Surprisingly small HONO emissions from snow surfaces at Browning Pass, Antarctica

Article (PDF Available)inAtmospheric Chemistry and Physics 6(9) · July 2006with10 Reads
DOI: 10.5194/acp-6-2569-2006 · Source: DOAJ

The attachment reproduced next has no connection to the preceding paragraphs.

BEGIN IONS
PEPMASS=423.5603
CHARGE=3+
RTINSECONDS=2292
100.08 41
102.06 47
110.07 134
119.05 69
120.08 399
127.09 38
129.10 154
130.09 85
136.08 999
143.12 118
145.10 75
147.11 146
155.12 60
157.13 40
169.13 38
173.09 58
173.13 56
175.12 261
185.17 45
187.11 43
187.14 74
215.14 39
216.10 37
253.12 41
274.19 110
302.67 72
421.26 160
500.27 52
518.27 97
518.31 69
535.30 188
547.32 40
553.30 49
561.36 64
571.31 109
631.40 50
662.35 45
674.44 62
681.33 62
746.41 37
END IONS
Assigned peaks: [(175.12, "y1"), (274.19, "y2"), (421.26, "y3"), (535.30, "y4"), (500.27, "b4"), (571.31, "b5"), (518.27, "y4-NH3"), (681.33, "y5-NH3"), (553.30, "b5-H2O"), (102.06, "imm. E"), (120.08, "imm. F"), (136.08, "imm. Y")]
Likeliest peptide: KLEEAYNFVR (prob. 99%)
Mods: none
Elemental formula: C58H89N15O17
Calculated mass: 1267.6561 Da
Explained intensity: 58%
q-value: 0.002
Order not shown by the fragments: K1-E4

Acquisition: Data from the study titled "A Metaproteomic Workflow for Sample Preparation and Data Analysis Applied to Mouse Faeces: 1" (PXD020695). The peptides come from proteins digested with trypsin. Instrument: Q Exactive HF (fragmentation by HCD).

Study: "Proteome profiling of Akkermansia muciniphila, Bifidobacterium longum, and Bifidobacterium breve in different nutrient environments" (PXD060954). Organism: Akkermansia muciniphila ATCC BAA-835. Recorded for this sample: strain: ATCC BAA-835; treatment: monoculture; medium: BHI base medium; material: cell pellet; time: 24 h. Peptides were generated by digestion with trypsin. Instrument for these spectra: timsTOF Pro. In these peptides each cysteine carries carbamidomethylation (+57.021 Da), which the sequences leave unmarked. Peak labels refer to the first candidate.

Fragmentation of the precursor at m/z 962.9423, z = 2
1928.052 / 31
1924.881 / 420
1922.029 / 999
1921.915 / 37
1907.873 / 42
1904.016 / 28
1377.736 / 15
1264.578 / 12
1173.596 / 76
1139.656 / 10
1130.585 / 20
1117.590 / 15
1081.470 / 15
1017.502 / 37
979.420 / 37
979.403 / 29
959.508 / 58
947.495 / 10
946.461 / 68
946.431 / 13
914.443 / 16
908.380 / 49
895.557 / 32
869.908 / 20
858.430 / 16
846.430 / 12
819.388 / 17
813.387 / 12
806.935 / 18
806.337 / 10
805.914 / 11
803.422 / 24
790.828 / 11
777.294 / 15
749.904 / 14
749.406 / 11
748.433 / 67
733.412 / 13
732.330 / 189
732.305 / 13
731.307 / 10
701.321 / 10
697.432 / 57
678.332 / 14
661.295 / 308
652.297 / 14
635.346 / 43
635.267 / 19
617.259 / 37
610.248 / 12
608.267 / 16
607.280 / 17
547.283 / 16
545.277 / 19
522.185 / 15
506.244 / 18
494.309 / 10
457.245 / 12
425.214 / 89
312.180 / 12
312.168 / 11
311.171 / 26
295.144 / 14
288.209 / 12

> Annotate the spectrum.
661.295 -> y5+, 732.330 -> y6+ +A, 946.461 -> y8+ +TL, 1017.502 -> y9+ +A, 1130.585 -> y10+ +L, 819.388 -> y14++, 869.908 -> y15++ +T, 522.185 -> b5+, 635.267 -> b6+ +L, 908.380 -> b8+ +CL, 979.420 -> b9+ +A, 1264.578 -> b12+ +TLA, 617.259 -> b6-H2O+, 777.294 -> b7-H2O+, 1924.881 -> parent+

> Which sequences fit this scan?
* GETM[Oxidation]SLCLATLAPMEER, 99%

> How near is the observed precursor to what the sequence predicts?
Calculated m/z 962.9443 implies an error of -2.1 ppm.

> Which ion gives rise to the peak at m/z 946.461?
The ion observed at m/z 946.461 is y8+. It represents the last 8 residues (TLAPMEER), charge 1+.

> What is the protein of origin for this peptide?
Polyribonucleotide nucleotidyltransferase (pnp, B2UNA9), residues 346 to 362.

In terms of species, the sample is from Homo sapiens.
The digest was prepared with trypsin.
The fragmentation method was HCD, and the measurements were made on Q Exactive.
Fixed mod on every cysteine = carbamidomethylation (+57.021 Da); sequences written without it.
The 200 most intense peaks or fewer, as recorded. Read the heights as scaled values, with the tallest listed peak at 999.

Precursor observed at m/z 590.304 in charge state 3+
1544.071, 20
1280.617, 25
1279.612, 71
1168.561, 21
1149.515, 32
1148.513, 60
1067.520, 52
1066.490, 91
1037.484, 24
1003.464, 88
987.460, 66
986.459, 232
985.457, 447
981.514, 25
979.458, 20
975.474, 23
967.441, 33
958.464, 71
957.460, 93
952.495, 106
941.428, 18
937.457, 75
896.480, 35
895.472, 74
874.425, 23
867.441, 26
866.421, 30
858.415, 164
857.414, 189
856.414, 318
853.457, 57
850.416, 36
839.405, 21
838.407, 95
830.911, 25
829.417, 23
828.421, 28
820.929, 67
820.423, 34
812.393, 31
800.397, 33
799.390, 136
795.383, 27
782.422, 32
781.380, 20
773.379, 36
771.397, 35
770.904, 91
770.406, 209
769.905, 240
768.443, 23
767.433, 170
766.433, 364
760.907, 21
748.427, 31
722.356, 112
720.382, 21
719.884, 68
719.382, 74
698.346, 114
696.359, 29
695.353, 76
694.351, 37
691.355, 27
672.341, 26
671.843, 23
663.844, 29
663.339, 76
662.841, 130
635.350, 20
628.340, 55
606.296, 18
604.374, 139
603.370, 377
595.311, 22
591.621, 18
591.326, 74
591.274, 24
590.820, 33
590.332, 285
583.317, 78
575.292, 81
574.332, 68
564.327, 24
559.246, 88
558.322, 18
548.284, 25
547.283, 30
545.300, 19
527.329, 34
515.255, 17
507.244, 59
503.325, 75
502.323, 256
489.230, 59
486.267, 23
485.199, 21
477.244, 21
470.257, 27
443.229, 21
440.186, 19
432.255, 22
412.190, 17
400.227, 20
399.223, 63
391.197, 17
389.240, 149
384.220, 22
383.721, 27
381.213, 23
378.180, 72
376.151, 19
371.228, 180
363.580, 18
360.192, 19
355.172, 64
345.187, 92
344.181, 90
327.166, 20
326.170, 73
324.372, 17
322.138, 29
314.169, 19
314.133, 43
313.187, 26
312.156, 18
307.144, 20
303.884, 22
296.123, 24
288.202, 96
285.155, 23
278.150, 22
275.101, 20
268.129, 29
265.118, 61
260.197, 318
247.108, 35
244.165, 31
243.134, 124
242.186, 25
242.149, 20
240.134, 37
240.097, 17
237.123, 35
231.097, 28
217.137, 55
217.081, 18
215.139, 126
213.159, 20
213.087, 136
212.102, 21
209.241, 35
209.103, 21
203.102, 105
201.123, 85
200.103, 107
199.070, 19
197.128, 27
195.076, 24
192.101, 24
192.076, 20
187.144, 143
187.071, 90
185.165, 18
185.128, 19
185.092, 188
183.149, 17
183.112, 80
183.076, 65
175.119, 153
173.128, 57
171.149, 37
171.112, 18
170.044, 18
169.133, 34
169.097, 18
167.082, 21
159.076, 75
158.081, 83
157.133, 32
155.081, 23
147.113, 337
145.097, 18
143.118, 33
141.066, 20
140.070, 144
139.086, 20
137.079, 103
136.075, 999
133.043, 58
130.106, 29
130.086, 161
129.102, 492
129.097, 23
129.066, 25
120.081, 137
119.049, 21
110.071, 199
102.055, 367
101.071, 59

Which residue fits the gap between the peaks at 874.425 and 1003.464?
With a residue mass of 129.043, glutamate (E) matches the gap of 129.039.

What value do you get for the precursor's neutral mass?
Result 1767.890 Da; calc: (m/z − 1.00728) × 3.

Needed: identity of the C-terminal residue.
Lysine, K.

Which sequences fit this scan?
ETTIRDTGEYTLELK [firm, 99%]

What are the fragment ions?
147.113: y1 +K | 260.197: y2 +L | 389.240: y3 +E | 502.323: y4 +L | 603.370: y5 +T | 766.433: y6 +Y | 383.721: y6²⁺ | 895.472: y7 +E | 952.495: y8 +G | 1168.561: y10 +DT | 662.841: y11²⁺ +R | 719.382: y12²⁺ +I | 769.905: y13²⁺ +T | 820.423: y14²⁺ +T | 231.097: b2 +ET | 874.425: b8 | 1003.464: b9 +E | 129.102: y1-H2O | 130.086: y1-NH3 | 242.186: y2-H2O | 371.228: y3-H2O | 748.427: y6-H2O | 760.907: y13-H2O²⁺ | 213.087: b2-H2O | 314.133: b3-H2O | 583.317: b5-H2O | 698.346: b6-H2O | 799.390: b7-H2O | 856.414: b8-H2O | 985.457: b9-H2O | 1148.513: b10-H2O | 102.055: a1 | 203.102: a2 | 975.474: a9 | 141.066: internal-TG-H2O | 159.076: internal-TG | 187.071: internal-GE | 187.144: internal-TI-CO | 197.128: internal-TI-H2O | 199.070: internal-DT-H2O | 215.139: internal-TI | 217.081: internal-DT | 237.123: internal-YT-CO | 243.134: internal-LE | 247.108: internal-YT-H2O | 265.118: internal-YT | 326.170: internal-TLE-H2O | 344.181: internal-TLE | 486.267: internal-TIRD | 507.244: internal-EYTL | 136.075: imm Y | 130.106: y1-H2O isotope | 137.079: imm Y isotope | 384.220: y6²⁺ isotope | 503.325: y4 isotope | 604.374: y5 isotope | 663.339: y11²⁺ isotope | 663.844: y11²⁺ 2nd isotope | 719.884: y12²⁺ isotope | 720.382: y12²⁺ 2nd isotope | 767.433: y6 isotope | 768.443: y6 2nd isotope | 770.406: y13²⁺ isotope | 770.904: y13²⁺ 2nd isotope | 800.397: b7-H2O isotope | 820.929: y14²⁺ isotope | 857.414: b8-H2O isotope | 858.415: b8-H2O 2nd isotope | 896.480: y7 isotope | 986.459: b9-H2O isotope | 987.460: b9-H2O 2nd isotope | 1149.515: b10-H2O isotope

Measured Fluxes of nitrous acid at Browning Pass, Antarctica were very low, despite conditions that are generally understood as favorable for HONO emissions, including: acidic snow surfaces, an abundance of NO<sub>3</sub><sup>-</sup> anions in the snow surface, and abundant UV light for NO<sub>3</sub><sup>-</sup> photolysis. Photochemical modeling suggests noon time HONO fluxes of 5–10 nmol m<sup>-2</sup> h<sup>-1</sup>; the measured fluxes, however, were close to zero throughout the campaign. The location and state of NO<sub>3</sub><sup>-</sup> in snow is crucial to its reactivity. The analysis of soluble mineral ions in snow reveals that the NO<sub>3</sub><sup>-</sup> ion is probably present in aged snows as NaNO<sub>3</sub>. This is peculiar to our study site, and we suggest that this may affect the photochemical reactivity of NO<sub>3</sub><sup>-</sup>, by preventing the release of products, or providing a reactive medium for newly formed HONO. In fresh snow, the NO<sub>3</sub><sup>-</sup> ion is probably present as dissolved or adsorbed HNO<sub>3</sub> and yet, no HONO emissions were observed. We speculate that HONO formation from NO<sub>3</sub><sup>-</sup> photolysis may involve electron transfer reactions of NO<sub>2</sub> from photosensitized organics and that fresh snows at our site had insufficient concentrations of adequate organic compounds to favor this reaction.